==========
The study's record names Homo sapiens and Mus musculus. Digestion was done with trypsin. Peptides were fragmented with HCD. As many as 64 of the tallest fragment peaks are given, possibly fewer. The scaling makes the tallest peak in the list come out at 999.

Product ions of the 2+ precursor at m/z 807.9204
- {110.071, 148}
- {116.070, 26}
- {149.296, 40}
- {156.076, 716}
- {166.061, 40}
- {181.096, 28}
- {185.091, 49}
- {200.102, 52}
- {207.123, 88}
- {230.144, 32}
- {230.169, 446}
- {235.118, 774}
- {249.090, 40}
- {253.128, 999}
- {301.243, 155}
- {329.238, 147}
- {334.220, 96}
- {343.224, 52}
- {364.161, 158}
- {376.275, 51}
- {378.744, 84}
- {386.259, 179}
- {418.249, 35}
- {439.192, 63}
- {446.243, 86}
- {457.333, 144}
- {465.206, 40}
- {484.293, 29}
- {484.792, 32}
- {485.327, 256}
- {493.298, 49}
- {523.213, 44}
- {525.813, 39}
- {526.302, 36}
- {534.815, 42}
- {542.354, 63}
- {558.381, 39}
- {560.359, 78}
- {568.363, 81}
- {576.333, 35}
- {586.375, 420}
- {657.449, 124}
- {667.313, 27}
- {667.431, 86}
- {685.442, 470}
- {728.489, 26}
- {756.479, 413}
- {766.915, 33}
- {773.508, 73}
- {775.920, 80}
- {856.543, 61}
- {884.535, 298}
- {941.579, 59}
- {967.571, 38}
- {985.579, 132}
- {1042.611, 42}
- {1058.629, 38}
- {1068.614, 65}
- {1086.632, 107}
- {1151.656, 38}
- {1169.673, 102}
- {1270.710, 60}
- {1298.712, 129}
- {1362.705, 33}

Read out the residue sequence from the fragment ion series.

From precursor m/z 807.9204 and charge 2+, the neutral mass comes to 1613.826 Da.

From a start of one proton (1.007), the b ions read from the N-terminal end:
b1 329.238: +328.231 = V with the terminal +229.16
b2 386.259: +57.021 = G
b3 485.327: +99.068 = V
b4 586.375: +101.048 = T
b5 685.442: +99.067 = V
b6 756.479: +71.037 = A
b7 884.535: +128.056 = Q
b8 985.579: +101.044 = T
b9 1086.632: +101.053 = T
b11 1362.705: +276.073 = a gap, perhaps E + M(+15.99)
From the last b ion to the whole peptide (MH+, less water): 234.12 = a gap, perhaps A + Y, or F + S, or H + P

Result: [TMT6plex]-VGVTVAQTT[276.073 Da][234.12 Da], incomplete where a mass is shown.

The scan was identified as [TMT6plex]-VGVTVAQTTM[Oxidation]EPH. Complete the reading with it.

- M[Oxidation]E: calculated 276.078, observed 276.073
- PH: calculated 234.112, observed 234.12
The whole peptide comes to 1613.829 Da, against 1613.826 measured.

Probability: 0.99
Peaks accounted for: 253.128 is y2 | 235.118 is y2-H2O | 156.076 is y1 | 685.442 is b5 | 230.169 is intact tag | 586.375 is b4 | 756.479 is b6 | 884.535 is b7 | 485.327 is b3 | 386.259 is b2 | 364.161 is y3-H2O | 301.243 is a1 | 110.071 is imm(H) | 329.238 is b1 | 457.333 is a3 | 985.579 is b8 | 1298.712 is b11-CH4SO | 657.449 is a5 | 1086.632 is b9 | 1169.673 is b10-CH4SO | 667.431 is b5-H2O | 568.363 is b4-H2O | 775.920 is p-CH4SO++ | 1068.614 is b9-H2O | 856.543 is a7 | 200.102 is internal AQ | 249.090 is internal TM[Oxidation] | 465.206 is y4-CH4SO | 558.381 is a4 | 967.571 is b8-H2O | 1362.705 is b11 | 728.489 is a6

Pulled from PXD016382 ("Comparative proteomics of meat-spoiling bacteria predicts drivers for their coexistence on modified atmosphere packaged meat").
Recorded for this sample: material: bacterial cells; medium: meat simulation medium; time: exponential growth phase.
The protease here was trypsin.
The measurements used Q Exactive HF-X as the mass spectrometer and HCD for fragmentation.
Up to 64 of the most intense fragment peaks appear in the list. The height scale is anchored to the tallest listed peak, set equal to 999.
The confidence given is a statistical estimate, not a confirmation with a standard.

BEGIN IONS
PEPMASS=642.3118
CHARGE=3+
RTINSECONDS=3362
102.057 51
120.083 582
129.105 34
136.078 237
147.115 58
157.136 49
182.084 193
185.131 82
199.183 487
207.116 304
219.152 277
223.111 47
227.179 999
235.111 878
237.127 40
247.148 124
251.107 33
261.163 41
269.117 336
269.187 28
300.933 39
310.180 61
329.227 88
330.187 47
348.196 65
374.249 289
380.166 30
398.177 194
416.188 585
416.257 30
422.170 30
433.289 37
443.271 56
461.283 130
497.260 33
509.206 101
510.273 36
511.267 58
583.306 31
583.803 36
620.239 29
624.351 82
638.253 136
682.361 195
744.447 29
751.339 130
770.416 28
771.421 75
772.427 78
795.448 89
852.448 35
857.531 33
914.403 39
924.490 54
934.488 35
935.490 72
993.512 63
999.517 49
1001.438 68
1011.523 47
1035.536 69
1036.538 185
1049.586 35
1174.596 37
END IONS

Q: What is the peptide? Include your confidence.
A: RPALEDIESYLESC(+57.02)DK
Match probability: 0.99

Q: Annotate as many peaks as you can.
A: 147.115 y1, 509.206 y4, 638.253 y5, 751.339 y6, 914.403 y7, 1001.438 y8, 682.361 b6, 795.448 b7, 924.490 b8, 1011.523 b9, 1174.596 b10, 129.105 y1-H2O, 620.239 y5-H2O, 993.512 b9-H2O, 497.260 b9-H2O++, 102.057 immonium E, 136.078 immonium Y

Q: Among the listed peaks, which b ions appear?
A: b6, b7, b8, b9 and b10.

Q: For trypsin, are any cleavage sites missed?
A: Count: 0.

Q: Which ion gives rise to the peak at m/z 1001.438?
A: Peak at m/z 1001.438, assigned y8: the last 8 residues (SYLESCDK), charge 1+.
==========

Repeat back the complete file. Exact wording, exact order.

The study's record names Homo sapiens and Mus musculus. Digestion was done with trypsin. Peptides were fragmented with HCD. As many as 64 of the tallest fragment peaks are given, possibly fewer. The scaling makes the tallest peak in the list come out at 999.

Product ions of the 2+ precursor at m/z 807.9204
- {110.071, 148}
- {116.070, 26}
- {149.296, 40}
- {156.076, 716}
- {166.061, 40}
- {181.096, 28}
- {185.091, 49}
- {200.102, 52}
- {207.123, 88}
- {230.144, 32}
- {230.169, 446}
- {235.118, 774}
- {249.090, 40}
- {253.128, 999}
- {301.243, 155}
- {329.238, 147}
- {334.220, 96}
- {343.224, 52}
- {364.161, 158}
- {376.275, 51}
- {378.744, 84}
- {386.259, 179}
- {418.249, 35}
- {439.192, 63}
- {446.243, 86}
- {457.333, 144}
- {465.206, 40}
- {484.293, 29}
- {484.792, 32}
- {485.327, 256}
- {493.298, 49}
- {523.213, 44}
- {525.813, 39}
- {526.302, 36}
- {534.815, 42}
- {542.354, 63}
- {558.381, 39}
- {560.359, 78}
- {568.363, 81}
- {576.333, 35}
- {586.375, 420}
- {657.449, 124}
- {667.313, 27}
- {667.431, 86}
- {685.442, 470}
- {728.489, 26}
- {756.479, 413}
- {766.915, 33}
- {773.508, 73}
- {775.920, 80}
- {856.543, 61}
- {884.535, 298}
- {941.579, 59}
- {967.571, 38}
- {985.579, 132}
- {1042.611, 42}
- {1058.629, 38}
- {1068.614, 65}
- {1086.632, 107}
- {1151.656, 38}
- {1169.673, 102}
- {1270.710, 60}
- {1298.712, 129}
- {1362.705, 33}

Read out the residue sequence from the fragment ion series.

From precursor m/z 807.9204 and charge 2+, the neutral mass comes to 1613.826 Da.

From a start of one proton (1.007), the b ions read from the N-terminal end:
b1 329.238: +328.231 = V with the terminal +229.16
b2 386.259: +57.021 = G
b3 485.327: +99.068 = V
b4 586.375: +101.048 = T
b5 685.442: +99.067 = V
b6 756.479: +71.037 = A
b7 884.535: +128.056 = Q
b8 985.579: +101.044 = T
b9 1086.632: +101.053 = T
b11 1362.705: +276.073 = a gap, perhaps E + M(+15.99)
From the last b ion to the whole peptide (MH+, less water): 234.12 = a gap, perhaps A + Y, or F + S, or H + P

Result: [TMT6plex]-VGVTVAQTT[276.073 Da][234.12 Da], incomplete where a mass is shown.

The scan was identified as [TMT6plex]-VGVTVAQTTM[Oxidation]EPH. Complete the reading with it.

- M[Oxidation]E: calculated 276.078, observed 276.073
- PH: calculated 234.112, observed 234.12
The whole peptide comes to 1613.829 Da, against 1613.826 measured.

Probability: 0.99
Peaks accounted for: 253.128 is y2 | 235.118 is y2-H2O | 156.076 is y1 | 685.442 is b5 | 230.169 is intact tag | 586.375 is b4 | 756.479 is b6 | 884.535 is b7 | 485.327 is b3 | 386.259 is b2 | 364.161 is y3-H2O | 301.243 is a1 | 110.071 is imm(H) | 329.238 is b1 | 457.333 is a3 | 985.579 is b8 | 1298.712 is b11-CH4SO | 657.449 is a5 | 1086.632 is b9 | 1169.673 is b10-CH4SO | 667.431 is b5-H2O | 568.363 is b4-H2O | 775.920 is p-CH4SO++ | 1068.614 is b9-H2O | 856.543 is a7 | 200.102 is internal AQ | 249.090 is internal TM[Oxidation] | 465.206 is y4-CH4SO | 558.381 is a4 | 967.571 is b8-H2O | 1362.705 is b11 | 728.489 is a6

Pulled from PXD016382 ("Comparative proteomics of meat-spoiling bacteria predicts drivers for their coexistence on modified atmosphere packaged meat").
Recorded for this sample: material: bacterial cells; medium: meat simulation medium; time: exponential growth phase.
The protease here was trypsin.
The measurements used Q Exactive HF-X as the mass spectrometer and HCD for fragmentation.
Up to 64 of the most intense fragment peaks appear in the list. The height scale is anchored to the tallest listed peak, set equal to 999.
The confidence given is a statistical estimate, not a confirmation with a standard.

BEGIN IONS
PEPMASS=642.3118
CHARGE=3+
RTINSECONDS=3362
102.057 51
120.083 582
129.105 34
136.078 237
147.115 58
157.136 49
182.084 193
185.131 82
199.183 487
207.116 304
219.152 277
223.111 47
227.179 999
235.111 878
237.127 40
247.148 124
251.107 33
261.163 41
269.117 336
269.187 28
300.933 39
310.180 61
329.227 88
330.187 47
348.196 65
374.249 289
380.166 30
398.177 194
416.188 585
416.257 30
422.170 30
433.289 37
443.271 56
461.283 130
497.260 33
509.206 101
510.273 36
511.267 58
583.306 31
583.803 36
620.239 29
624.351 82
638.253 136
682.361 195
744.447 29
751.339 130
770.416 28
771.421 75
772.427 78
795.448 89
852.448 35
857.531 33
914.403 39
924.490 54
934.488 35
935.490 72
993.512 63
999.517 49
1001.438 68
1011.523 47
1035.536 69
1036.538 185
1049.586 35
1174.596 37
END IONS

Q: What is the peptide? Include your confidence.
A: RPALEDIESYLESC(+57.02)DK
Match probability: 0.99

Q: Annotate as many peaks as you can.
A: 147.115 y1, 509.206 y4, 638.253 y5, 751.339 y6, 914.403 y7, 1001.438 y8, 682.361 b6, 795.448 b7, 924.490 b8, 1011.523 b9, 1174.596 b10, 129.105 y1-H2O, 620.239 y5-H2O, 993.512 b9-H2O, 497.260 b9-H2O++, 102.057 immonium E, 136.078 immonium Y

Q: Among the listed peaks, which b ions appear?
A: b6, b7, b8, b9 and b10.

Q: For trypsin, are any cleavage sites missed?
A: Count: 0.

Q: Which ion gives rise to the peak at m/z 1001.438?
A: Peak at m/z 1001.438, assigned y8: the last 8 residues (SYLESCDK), charge 1+.